Now, when they’re heading downwind, they can use a sail called a spinnaker or push the mainsail and jib out to roughly parallel to the boat to go faster. They actually do go perpendicular when the wind is pushing them from behind.

So when going upwind (not straight upwind, typically about 45 degrees off of straight into the wind and the sails are off to an angle that creates better lift, but let’s ignore that for now) the sails SHOULD only push the boat downwind, but there’s a clever way to deal with that: a keel. The keel is a straight board in the water that’s parallel with the boat.

So let’s say wind is coming from the top of your phone, straight down. The sail is parallel with the boat/keel, moving 50 degrees to the left of going straight up, with 90 degrees being straight left. (Draw it out if it helps) There’s a component of force down yes, and that should push the boat back, but there’s a leftward component that is bigger than the down component. So the sailboat will go left more than down/back.

Now remember the keel, it’s in water which has much more friction than air. So the keel helps make the boat move in only two directions, forward or back. So whatever force is pushing on the sail pushed down to the keel, and is equalized out. The only part of the force that is allowed to push the boat forward is the remaining leftward force, which pushes the boat left, but that gets equalized out too by the keel, so the boat slips forward in the keel direction too.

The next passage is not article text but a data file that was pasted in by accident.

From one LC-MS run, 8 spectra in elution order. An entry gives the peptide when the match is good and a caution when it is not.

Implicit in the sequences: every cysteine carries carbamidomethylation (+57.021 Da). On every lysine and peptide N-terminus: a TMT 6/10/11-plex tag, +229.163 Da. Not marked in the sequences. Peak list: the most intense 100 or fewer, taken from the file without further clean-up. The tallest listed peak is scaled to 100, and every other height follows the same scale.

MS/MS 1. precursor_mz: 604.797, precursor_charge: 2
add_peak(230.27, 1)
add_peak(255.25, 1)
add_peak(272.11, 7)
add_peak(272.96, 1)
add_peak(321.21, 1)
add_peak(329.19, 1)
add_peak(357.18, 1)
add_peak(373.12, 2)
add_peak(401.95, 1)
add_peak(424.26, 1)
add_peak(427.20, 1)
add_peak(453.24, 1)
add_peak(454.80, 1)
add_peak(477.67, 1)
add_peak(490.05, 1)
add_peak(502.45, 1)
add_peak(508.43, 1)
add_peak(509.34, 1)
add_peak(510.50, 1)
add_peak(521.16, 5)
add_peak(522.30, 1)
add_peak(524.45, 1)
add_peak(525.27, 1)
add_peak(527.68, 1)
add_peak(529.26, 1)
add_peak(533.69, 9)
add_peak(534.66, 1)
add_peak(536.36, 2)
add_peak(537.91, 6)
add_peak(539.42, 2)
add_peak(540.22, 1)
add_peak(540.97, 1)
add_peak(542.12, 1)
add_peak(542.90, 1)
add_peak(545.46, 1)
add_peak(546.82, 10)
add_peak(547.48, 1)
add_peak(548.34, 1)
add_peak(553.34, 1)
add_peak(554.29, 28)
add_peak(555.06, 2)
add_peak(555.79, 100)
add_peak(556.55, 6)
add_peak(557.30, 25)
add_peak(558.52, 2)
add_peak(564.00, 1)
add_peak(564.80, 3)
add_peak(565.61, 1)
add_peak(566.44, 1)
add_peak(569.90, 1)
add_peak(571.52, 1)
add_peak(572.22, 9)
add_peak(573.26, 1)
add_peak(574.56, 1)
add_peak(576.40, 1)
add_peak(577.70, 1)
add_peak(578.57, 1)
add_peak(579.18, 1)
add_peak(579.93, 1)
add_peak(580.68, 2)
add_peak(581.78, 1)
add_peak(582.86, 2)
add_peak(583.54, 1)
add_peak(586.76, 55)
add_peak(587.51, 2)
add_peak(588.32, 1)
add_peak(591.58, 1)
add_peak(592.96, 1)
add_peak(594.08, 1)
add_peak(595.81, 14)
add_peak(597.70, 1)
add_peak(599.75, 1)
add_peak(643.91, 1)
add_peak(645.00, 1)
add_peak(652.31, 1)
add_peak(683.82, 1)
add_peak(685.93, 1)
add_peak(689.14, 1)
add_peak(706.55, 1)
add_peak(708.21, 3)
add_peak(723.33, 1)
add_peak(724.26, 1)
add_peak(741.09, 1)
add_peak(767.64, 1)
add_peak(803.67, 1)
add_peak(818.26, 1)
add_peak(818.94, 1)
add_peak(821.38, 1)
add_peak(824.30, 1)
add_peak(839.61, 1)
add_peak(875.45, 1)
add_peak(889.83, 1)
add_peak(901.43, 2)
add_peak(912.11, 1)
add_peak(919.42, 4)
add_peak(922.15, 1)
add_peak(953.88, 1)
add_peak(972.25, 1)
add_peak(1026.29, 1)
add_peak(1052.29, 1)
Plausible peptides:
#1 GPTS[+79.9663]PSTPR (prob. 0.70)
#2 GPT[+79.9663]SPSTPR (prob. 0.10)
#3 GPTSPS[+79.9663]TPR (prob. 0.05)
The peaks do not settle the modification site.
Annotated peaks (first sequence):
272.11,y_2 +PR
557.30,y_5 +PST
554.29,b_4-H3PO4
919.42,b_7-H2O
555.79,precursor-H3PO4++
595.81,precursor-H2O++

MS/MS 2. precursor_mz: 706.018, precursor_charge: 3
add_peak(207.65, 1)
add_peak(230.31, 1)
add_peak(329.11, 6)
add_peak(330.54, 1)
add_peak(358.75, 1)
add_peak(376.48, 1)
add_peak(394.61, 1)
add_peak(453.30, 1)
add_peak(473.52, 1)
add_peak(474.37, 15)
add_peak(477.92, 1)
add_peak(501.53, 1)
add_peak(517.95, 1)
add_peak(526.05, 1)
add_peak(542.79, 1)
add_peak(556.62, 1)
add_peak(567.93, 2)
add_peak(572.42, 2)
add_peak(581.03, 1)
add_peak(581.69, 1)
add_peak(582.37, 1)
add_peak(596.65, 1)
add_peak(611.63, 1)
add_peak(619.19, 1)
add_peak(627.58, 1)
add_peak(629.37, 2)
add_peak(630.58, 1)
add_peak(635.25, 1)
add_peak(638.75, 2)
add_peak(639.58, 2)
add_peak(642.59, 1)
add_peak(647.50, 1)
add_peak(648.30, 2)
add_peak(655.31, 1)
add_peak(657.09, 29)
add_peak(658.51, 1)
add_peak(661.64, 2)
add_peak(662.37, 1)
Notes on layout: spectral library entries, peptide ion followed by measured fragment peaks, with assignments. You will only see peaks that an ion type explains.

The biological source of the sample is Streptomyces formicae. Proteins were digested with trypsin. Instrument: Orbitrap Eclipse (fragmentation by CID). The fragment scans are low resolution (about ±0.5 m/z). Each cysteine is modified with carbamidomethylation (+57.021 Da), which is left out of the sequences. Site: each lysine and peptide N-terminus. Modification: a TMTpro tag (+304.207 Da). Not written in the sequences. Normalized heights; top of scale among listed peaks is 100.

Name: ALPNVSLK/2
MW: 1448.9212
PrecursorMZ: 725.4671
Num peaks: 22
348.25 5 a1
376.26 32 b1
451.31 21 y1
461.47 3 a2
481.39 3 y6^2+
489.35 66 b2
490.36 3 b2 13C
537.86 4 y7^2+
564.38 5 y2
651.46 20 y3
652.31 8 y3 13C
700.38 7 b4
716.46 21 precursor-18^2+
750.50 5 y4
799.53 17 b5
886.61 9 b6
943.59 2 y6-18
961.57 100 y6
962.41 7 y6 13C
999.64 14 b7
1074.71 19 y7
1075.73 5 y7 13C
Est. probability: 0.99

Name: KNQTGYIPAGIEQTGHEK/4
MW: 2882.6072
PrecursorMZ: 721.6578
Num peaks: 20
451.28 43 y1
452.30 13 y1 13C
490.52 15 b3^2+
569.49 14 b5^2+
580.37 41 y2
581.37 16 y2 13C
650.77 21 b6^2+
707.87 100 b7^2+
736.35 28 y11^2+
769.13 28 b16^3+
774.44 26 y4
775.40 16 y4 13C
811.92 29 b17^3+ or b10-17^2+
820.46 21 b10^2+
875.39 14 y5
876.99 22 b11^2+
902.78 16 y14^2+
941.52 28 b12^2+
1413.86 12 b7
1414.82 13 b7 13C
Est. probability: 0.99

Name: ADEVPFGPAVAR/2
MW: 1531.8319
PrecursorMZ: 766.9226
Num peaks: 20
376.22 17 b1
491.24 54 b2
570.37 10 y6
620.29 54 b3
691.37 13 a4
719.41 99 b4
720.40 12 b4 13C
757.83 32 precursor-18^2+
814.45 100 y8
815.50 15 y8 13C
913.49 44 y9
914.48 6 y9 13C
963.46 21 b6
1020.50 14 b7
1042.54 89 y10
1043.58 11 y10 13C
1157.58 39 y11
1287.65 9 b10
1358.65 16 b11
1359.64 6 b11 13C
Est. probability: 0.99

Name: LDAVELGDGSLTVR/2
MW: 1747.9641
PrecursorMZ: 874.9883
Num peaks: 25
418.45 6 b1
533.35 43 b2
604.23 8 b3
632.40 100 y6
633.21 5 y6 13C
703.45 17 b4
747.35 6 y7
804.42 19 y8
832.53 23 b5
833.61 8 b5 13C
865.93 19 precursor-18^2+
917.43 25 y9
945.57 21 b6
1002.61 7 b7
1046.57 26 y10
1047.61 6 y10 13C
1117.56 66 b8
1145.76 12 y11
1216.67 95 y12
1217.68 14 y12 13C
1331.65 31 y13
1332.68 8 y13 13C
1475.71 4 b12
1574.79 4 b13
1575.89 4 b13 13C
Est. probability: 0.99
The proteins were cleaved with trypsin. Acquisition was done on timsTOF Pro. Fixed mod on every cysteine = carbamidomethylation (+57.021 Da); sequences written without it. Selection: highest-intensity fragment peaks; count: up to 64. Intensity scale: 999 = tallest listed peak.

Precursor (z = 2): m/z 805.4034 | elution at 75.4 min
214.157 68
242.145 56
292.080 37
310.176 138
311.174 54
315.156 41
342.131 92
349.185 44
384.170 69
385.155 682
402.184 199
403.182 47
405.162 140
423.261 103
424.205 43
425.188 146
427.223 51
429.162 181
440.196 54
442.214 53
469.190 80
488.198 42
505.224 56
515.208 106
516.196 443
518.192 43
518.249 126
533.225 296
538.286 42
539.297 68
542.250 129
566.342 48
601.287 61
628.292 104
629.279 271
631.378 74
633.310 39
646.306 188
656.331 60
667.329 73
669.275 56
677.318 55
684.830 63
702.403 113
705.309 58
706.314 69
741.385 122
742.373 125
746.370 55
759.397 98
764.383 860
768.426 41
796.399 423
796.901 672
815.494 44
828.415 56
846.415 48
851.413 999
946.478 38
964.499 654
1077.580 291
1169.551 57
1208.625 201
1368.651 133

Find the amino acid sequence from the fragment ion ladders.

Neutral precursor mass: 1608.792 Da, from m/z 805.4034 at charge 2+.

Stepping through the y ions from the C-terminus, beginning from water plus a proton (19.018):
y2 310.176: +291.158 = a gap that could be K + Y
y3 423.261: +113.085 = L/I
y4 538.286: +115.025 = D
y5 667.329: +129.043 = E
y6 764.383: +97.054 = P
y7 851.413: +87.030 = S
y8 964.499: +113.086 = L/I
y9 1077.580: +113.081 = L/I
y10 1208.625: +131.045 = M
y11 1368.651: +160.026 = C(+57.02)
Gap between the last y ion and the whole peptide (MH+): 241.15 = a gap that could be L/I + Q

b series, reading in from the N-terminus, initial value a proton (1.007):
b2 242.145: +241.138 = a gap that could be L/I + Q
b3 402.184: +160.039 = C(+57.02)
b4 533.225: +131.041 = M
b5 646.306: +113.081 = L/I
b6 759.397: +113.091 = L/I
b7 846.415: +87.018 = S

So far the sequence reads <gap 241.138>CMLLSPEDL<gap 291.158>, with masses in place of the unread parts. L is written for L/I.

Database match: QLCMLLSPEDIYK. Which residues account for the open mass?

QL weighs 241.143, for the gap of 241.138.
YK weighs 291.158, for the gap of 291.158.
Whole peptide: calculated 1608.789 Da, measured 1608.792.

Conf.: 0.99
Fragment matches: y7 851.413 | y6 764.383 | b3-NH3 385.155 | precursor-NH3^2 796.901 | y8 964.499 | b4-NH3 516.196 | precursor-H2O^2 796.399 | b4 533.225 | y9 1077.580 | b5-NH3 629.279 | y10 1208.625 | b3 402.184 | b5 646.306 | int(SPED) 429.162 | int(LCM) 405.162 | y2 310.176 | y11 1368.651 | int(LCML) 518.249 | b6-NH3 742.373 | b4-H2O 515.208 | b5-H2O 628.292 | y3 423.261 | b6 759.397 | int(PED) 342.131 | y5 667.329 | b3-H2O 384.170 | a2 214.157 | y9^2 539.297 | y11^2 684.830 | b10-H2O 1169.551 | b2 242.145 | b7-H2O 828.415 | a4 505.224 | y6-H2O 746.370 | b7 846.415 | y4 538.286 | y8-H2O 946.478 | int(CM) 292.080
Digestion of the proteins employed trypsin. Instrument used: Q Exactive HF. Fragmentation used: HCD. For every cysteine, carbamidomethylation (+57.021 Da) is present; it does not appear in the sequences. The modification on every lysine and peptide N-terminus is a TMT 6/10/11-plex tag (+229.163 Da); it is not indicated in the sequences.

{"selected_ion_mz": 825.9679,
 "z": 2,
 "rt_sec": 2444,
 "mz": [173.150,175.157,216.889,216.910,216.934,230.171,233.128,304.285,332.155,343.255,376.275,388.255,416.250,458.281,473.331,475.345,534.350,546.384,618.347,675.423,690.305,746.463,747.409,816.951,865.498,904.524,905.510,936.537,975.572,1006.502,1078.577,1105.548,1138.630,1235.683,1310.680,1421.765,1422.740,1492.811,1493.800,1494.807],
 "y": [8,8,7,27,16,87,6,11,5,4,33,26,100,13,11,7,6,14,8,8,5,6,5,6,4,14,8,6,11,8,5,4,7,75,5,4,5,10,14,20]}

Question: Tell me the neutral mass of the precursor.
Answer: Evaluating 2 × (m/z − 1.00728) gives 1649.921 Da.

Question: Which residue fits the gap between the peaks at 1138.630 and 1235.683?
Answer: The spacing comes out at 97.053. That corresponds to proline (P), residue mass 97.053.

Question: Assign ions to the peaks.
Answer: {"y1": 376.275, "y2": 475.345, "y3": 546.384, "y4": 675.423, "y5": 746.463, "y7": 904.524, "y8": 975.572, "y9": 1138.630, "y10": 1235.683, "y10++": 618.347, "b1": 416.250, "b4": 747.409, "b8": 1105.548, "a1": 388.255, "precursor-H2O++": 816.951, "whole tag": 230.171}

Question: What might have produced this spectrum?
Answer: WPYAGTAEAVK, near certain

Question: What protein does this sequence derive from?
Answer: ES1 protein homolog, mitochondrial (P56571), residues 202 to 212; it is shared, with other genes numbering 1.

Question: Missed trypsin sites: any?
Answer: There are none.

In the end the boat is pushed left, but because of the keel, goes forward and left, along that 50 degree bearing.

It’s like a toy car on a string.

In the water, there’s a few fins that work like the tires of the toy car. Above the water, there’s wind that works like somebody pulling the string.

It’s not an exact comparison, but this is ELI5.

When the string is pulled, the car wants to roll in the direction of the tires, not always directly towards the person pulling the string.

The tires can turn much like the rudder of the boat to steer.

Beyond this, things can become slightly more complex when sailing perpendicular to the wind or towards where the wind is blowing from. (But not directly into the wind, that doesn’t work.)

This is where the angle of the sail becomes quite important. The force of the wind acting on the sails and the force of water acting on the fins can squeeze the boat (in a sense).